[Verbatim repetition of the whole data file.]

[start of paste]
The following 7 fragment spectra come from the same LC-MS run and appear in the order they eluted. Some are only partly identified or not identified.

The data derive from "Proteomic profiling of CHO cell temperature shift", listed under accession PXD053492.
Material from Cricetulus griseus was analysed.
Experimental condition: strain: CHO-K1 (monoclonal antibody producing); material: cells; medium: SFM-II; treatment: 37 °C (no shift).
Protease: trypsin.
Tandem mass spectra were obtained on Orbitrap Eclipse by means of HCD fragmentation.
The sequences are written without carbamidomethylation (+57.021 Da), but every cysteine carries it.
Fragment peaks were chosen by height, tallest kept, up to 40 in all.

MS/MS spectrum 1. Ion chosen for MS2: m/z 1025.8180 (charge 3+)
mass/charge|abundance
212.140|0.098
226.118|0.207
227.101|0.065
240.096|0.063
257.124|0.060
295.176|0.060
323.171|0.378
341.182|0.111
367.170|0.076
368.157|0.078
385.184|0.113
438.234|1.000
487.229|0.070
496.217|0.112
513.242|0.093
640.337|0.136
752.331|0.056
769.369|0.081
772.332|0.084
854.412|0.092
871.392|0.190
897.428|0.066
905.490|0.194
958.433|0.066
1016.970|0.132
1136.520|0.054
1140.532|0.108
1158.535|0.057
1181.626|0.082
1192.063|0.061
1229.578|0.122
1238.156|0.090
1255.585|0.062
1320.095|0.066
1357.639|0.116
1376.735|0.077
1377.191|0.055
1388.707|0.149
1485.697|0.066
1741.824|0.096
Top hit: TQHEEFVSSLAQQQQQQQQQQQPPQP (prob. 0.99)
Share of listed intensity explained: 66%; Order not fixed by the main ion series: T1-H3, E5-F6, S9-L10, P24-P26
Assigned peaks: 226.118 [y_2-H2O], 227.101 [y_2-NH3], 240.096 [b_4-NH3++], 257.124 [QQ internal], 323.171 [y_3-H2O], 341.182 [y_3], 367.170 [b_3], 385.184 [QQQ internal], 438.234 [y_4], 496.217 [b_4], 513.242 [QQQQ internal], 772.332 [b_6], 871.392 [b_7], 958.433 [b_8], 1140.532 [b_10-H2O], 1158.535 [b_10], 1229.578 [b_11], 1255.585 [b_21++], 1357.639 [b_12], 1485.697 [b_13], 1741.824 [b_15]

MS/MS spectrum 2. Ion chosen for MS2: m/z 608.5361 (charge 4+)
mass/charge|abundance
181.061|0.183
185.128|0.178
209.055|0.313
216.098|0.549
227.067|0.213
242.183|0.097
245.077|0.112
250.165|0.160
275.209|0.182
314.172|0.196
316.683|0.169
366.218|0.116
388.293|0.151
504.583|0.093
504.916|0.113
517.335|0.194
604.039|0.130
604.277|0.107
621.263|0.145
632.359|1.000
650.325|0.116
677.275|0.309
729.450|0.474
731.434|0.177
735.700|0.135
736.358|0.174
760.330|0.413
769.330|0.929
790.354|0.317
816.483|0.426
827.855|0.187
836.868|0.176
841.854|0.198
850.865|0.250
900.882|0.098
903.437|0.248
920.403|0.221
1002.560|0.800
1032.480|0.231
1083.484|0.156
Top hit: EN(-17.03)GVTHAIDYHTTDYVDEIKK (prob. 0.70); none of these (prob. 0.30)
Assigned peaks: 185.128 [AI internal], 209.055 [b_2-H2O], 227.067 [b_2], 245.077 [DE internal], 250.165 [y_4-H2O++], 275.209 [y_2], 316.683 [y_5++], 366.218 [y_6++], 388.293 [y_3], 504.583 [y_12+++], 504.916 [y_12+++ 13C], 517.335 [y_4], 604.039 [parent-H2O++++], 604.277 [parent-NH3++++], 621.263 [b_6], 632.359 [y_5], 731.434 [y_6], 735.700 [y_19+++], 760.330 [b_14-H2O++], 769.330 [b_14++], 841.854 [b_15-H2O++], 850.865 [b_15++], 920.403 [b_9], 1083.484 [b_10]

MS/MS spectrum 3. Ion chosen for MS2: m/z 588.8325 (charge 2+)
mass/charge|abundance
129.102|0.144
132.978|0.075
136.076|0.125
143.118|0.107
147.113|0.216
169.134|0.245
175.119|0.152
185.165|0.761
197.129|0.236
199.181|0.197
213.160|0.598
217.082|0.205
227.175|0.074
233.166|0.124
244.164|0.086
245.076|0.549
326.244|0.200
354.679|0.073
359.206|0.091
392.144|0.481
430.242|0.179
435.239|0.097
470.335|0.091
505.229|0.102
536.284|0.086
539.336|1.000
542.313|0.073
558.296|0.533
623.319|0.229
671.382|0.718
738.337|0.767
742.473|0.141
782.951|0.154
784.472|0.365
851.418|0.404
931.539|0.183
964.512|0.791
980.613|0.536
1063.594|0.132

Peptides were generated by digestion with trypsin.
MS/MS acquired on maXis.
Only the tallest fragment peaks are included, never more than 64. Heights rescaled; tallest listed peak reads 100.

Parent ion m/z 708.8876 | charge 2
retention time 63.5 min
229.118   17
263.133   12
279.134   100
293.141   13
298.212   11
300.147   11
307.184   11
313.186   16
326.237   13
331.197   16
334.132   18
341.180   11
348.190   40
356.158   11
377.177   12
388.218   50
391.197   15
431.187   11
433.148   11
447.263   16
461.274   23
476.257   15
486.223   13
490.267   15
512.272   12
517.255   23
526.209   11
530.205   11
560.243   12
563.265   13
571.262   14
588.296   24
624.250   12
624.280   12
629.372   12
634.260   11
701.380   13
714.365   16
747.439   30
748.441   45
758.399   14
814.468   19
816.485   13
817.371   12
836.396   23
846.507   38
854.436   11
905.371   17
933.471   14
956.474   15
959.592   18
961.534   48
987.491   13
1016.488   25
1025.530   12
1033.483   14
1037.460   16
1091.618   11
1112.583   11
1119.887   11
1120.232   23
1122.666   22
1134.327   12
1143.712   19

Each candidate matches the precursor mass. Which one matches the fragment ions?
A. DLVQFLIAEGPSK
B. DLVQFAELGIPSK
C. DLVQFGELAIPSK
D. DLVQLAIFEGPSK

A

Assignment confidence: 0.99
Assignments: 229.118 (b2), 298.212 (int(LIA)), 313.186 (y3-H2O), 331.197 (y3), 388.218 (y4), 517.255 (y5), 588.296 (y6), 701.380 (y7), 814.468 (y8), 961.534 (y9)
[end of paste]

The following 7 fragment spectra come from the same LC-MS run and appear in the order they eluted. Some are only partly identified or not identified.

The data derive from "Proteomic profiling of CHO cell temperature shift", listed under accession PXD053492.
Material from Cricetulus griseus was analysed.
Experimental condition: strain: CHO-K1 (monoclonal antibody producing); material: cells; medium: SFM-II; treatment: 37 °C (no shift).
Protease: trypsin.
Tandem mass spectra were obtained on Orbitrap Eclipse by means of HCD fragmentation.
The sequences are written without carbamidomethylation (+57.021 Da), but every cysteine carries it.
Fragment peaks were chosen by height, tallest kept, up to 40 in all.

MS/MS spectrum 1. Ion chosen for MS2: m/z 1025.8180 (charge 3+)
mass/charge|abundance
212.140|0.098
226.118|0.207
227.101|0.065
240.096|0.063
257.124|0.060
295.176|0.060
323.171|0.378
341.182|0.111
367.170|0.076
368.157|0.078
385.184|0.113
438.234|1.000
487.229|0.070
496.217|0.112
513.242|0.093
640.337|0.136
752.331|0.056
769.369|0.081
772.332|0.084
854.412|0.092
871.392|0.190
897.428|0.066
905.490|0.194
958.433|0.066
1016.970|0.132
1136.520|0.054
1140.532|0.108
1158.535|0.057
1181.626|0.082
1192.063|0.061
1229.578|0.122
1238.156|0.090
1255.585|0.062
1320.095|0.066
1357.639|0.116
1376.735|0.077
1377.191|0.055
1388.707|0.149
1485.697|0.066
1741.824|0.096
Top hit: TQHEEFVSSLAQQQQQQQQQQQPPQP (prob. 0.99)
Share of listed intensity explained: 66%; Order not fixed by the main ion series: T1-H3, E5-F6, S9-L10, P24-P26
Assigned peaks: 226.118 [y_2-H2O], 227.101 [y_2-NH3], 240.096 [b_4-NH3++], 257.124 [QQ internal], 323.171 [y_3-H2O], 341.182 [y_3], 367.170 [b_3], 385.184 [QQQ internal], 438.234 [y_4], 496.217 [b_4], 513.242 [QQQQ internal], 772.332 [b_6], 871.392 [b_7], 958.433 [b_8], 1140.532 [b_10-H2O], 1158.535 [b_10], 1229.578 [b_11], 1255.585 [b_21++], 1357.639 [b_12], 1485.697 [b_13], 1741.824 [b_15]

MS/MS spectrum 2. Ion chosen for MS2: m/z 608.5361 (charge 4+)
mass/charge|abundance
181.061|0.183
185.128|0.178
209.055|0.313
216.098|0.549
227.067|0.213
242.183|0.097
245.077|0.112
250.165|0.160
275.209|0.182
314.172|0.196
316.683|0.169
366.218|0.116
388.293|0.151
504.583|0.093
504.916|0.113
517.335|0.194
604.039|0.130
604.277|0.107
621.263|0.145
632.359|1.000
650.325|0.116
677.275|0.309
729.450|0.474
731.434|0.177
735.700|0.135
736.358|0.174
760.330|0.413
769.330|0.929
790.354|0.317
816.483|0.426
827.855|0.187
836.868|0.176
841.854|0.198
850.865|0.250
900.882|0.098
903.437|0.248
920.403|0.221
1002.560|0.800
1032.480|0.231
1083.484|0.156
Top hit: EN(-17.03)GVTHAIDYHTTDYVDEIKK (prob. 0.70); none of these (prob. 0.30)
Assigned peaks: 185.128 [AI internal], 209.055 [b_2-H2O], 227.067 [b_2], 245.077 [DE internal], 250.165 [y_4-H2O++], 275.209 [y_2], 316.683 [y_5++], 366.218 [y_6++], 388.293 [y_3], 504.583 [y_12+++], 504.916 [y_12+++ 13C], 517.335 [y_4], 604.039 [parent-H2O++++], 604.277 [parent-NH3++++], 621.263 [b_6], 632.359 [y_5], 731.434 [y_6], 735.700 [y_19+++], 760.330 [b_14-H2O++], 769.330 [b_14++], 841.854 [b_15-H2O++], 850.865 [b_15++], 920.403 [b_9], 1083.484 [b_10]

MS/MS spectrum 3. Ion chosen for MS2: m/z 588.8325 (charge 2+)
mass/charge|abundance
129.102|0.144
132.978|0.075
136.076|0.125
143.118|0.107
147.113|0.216
169.134|0.245
175.119|0.152
185.165|0.761
197.129|0.236
199.181|0.197
213.160|0.598
217.082|0.205
227.175|0.074
233.166|0.124
244.164|0.086
245.076|0.549
326.244|0.200
354.679|0.073
359.206|0.091
392.144|0.481
430.242|0.179
435.239|0.097
470.335|0.091
505.229|0.102
536.284|0.086
539.336|1.000
542.313|0.073
558.296|0.533
623.319|0.229
671.382|0.718
738.337|0.767
742.473|0.141
782.951|0.154
784.472|0.365
851.418|0.404
931.539|0.183
964.512|0.791
980.613|0.536
1063.594|0.132

Peptides were generated by digestion with trypsin.
MS/MS acquired on maXis.
Only the tallest fragment peaks are included, never more than 64. Heights rescaled; tallest listed peak reads 100.

Parent ion m/z 708.8876 | charge 2
retention time 63.5 min
229.118   17
263.133   12
279.134   100
293.141   13
298.212   11
300.147   11
307.184   11
313.186   16
326.237   13
331.197   16
334.132   18
341.180   11
348.190   40
356.158   11
377.177   12
388.218   50
391.197   15
431.187   11
433.148   11
447.263   16
461.274   23
476.257   15
486.223   13
490.267   15
512.272   12
517.255   23
526.209   11
530.205   11
560.243   12
563.265   13
571.262   14
588.296   24
624.250   12
624.280   12
629.372   12
634.260   11
701.380   13
714.365   16
747.439   30
748.441   45
758.399   14
814.468   19
816.485   13
817.371   12
836.396   23
846.507   38
854.436   11
905.371   17
933.471   14
956.474   15
959.592   18
961.534   48
987.491   13
1016.488   25
1025.530   12
1033.483   14
1037.460   16
1091.618   11
1112.583   11
1119.887   11
1120.232   23
1122.666   22
1134.327   12
1143.712   19

Each candidate matches the precursor mass. Which one matches the fragment ions?
A. DLVQFLIAEGPSK
B. DLVQFAELGIPSK
C. DLVQFGELAIPSK
D. DLVQLAIFEGPSK

A

Assignment confidence: 0.99
Assignments: 229.118 (b2), 298.212 (int(LIA)), 313.186 (y3-H2O), 331.197 (y3), 388.218 (y4), 517.255 (y5), 588.296 (y6), 701.380 (y7), 814.468 (y8), 961.534 (y9)